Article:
As the divide between personal and work mobile devices erodes, let's take some time to explore some companies and ideas that may drive changes in the mobile world for the rest of 2012.
A few months back, some interesting tidbits were provided from RIM’s new CEO, Thorsten Heins, in an analyst call.
Notably, the Canadian mobile device and messaging company appears to be exploring a potential sale (nothing new) and is clearly focusing on its business customers -- not the consumer market -- for which it has no real offering until 2013 at best. Heins also revealed to have pushed back against the wishes of RIM co-founder Jim Balsille to open the Blackberry Messenger service to other devices.
As opposed to beating up on RIM (which is all a bit unfair at this point and I think that Balsille was in the right), I want to examine the concept of focusing purely on the business as opposed to consumers as with regards to mobility. Does it make sense in 2012 to have a mobile platform play that ignores the driving force behind IT purchases -- the consumer?
Gone are the days where we use separate mobile technology for our work and personal lives unless of course we are talking about very specialized integrated devices (logistics, medicine, engineering, science).
Standout services that used to drive enterprise mobile device sales, like the “direct connect” service that built Nextel into a major presence, are being rapidly eroded by cross-platform communications apps such as Lync, Voxer and Tango.
A few companies / concepts that come to mind (other than Apple, RIM and Google-related terms) that may help shape mobility in the rest of 2012 are:
- Near Field Communication
In comes technology that will see itself in more and more devices this year -- Near Field Communication (NFC). Among other uses, NFC is allowing shoppers (just like myself) to purchase items instantly using their mobile devices.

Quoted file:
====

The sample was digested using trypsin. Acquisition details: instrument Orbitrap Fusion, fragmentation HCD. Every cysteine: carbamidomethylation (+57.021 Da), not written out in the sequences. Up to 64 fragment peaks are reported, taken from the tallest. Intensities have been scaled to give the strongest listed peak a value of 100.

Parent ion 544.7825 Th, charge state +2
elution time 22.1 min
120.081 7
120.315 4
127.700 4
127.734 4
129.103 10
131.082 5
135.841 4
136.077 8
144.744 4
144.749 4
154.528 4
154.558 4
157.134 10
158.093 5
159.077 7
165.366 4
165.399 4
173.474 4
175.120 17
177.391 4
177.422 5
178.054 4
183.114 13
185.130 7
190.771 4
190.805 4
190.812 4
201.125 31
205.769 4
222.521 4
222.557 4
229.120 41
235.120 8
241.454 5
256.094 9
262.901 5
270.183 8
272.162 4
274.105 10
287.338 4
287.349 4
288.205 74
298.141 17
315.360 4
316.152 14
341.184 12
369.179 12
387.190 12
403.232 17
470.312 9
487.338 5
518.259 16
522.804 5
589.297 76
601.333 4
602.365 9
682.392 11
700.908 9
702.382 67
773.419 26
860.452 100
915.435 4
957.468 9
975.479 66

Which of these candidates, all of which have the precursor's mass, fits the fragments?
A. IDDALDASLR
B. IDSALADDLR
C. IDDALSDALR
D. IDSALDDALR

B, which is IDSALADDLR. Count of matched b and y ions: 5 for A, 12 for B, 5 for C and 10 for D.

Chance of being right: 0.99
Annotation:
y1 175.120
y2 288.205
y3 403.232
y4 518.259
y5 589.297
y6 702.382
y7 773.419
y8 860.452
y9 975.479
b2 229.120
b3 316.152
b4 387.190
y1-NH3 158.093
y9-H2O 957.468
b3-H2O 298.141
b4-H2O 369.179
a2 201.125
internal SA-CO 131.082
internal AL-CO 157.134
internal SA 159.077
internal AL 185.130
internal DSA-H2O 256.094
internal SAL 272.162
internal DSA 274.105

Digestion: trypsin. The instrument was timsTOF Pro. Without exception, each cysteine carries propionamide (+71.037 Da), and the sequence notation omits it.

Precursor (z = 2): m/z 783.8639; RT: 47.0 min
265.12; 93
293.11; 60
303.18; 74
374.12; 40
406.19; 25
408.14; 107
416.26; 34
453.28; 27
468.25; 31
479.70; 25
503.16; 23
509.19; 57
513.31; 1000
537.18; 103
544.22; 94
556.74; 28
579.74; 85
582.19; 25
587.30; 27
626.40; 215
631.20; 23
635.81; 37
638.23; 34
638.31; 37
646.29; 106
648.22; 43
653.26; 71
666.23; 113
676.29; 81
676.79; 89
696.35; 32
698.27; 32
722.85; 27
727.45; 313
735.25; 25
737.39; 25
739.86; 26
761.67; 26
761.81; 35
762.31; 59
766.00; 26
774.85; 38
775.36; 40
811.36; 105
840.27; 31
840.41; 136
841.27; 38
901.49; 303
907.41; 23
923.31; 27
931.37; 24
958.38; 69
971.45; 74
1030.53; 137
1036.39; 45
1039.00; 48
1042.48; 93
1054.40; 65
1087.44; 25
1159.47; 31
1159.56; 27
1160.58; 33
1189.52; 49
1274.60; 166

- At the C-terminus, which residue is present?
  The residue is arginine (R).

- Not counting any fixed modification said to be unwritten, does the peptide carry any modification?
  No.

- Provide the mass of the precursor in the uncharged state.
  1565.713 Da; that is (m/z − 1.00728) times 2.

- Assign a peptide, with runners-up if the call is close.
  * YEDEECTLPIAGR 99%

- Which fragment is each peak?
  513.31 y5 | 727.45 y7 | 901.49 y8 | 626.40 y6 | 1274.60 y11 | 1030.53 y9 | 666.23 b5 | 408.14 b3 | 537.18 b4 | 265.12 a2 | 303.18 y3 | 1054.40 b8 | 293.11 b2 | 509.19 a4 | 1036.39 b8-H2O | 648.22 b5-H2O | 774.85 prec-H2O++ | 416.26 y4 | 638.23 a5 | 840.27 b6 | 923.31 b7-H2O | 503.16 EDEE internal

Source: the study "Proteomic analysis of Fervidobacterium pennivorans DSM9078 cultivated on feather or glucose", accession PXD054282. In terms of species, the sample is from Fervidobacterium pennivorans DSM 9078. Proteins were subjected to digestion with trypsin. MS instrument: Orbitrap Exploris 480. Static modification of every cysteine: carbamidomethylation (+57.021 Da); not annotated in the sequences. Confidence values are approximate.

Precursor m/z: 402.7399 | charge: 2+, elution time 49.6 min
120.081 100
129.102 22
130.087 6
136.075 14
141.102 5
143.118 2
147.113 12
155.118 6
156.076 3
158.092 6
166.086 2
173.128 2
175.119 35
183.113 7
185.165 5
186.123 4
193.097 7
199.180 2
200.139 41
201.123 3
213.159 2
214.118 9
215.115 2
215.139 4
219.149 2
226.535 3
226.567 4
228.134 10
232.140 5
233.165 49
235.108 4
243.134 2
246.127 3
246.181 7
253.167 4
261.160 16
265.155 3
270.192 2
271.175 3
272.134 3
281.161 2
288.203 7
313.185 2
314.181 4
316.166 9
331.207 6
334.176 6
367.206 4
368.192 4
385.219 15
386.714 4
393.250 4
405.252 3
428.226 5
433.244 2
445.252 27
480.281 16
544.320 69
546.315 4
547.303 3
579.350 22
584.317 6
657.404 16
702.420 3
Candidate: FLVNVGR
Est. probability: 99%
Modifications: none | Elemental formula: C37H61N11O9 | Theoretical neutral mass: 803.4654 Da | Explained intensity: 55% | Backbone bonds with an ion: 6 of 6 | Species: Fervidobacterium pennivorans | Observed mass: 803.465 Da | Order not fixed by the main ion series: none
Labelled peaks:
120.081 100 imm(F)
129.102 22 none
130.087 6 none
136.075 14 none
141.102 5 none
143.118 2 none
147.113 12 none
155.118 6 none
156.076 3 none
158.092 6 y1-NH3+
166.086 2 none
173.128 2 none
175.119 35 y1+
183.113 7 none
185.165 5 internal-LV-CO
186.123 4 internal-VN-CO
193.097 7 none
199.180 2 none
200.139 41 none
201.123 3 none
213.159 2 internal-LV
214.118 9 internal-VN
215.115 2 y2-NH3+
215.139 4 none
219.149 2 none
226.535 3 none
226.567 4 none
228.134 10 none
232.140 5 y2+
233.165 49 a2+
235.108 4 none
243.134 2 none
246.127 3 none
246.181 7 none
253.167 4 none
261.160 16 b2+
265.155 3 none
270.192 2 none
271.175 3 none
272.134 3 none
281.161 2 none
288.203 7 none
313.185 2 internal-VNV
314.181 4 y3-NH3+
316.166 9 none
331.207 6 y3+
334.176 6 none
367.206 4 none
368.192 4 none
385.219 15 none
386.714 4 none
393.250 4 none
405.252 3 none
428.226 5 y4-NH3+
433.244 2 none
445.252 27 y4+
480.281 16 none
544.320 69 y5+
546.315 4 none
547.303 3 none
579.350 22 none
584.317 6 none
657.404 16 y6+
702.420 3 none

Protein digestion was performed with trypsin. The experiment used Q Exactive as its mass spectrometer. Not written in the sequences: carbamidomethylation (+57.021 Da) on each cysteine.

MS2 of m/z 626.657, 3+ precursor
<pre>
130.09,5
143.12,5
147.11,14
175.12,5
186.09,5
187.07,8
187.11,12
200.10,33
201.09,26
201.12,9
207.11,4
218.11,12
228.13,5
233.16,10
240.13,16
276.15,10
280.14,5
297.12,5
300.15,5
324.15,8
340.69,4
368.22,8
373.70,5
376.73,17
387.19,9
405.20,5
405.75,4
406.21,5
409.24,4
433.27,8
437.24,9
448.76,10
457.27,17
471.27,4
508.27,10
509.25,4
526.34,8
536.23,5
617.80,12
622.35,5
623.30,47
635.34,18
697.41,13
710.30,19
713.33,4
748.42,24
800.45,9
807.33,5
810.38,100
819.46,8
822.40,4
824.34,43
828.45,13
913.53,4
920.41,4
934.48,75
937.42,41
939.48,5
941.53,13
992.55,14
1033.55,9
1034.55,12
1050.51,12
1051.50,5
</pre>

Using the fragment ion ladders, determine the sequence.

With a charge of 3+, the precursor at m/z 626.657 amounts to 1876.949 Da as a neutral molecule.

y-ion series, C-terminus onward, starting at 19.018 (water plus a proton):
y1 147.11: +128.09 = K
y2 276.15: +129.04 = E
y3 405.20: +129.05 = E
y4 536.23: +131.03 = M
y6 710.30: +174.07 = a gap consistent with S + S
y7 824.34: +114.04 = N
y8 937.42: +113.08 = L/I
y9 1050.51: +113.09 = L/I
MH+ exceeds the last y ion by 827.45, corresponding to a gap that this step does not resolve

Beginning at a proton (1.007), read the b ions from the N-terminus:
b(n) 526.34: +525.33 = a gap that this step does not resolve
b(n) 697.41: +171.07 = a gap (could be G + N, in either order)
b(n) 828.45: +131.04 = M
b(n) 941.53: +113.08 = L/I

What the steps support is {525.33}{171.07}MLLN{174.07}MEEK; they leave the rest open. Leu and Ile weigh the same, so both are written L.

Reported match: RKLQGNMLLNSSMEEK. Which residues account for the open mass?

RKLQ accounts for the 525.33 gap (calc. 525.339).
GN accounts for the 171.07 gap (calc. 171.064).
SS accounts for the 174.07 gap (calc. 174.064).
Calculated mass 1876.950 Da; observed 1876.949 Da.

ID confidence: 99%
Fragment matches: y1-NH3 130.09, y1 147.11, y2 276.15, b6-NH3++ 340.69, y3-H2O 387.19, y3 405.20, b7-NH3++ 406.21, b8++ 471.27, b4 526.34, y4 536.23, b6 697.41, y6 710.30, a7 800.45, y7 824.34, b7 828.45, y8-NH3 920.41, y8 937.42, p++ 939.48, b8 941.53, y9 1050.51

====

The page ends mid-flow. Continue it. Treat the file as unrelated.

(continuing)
The largest hurdle for NFC to clear in order to be part of a “mobile wallet” solution has been the US telecoms. Entrenched players like Verizon have long viewed mobile payments as an offering that would easily integrate into existing cellular billing paradigms. Instead, offerings directly from payment processors and third parties (Google) have cut the cellular provider out of the mobile commerce equation.
This direction may be an organic result of consumers not wanting to trust their service provider to also be the provider of mobile payment services. It also may be the result of platform providers such as Google being much more adept and agile in the mobile space.
We should also not lose sight of other benefits to NFC technology, namely rapid, ad-hoc sharing between consumers and businesses alike.
Cisco is clearly headed down in the corporate-driven mobile sales cycle with its Cius offering, but Cisco already has inroads with enterprise hardware buyers and channel partners around the world for a large catalog of products and services, so they may be a rare exception in the mobile device market. There is an opportunity for Cisco to take control of a bulk of the modern slab-based integrated device market simply because they are already there.
Interestingly enough though, Cisco is at the forefront of corporate Bring Your Own Device initiatives, deploying nearly 55,000 employee-owned, corporate-managed smartphones and tablets to date where they have realized around 20 percent cost reductions according to their own CIO.
As IT becomes more and more commoditized, a basic transparency is evolving where educated buyers may begin to question why a company doesn’t practice what they preach.
As a result of SAP’s stewardship of Sybase, they have already been at the forefront of the Enterprise software players when it comes to mobility. With the Unwired and Afaria platforms, SAP has infrastructure options in place. They have a large marketing push with the Mobility Manifesto (kudos to Eric Lai and his team on the great work).
Whereas all of that makes sense, where I see SAP truly setting the bar is with their embrace of a Hybrid Application / HTML5 model to mobile applications development.
SAP has recently announced partnerships with Adobe, Sencha and Appcelerator. All three are major players in the mobile framework arena and creating a level of legitimacy to the Enterprise crowd to adopt these development technologies (PhoneGap, Sencha Touch and Titanium SDK) will do wonders for the approach to Enterprise Mobility within many organizations.
IBM and Microsoft are both trying to position themselves similarly, but SAP is doing quite well to stay one step ahead of the game.
Recently, SAP released a demo of a new sales application running on the BlackBerry 10 operating system, which clearly indicates that they are aligning themselves with whoever could possibly be a player in mobility for some time to come. They are too large a company to not hedge their bets.
Thoughts for the Rest of 2012
Mobile technology has grown in “dog years,” so who knows what else may come into play by fourth quarter. We will all have to wait and see.
Title image courtesy of SVLuma (Shutterstock).
Editor's Note: To read more of Dan Lewis's articles: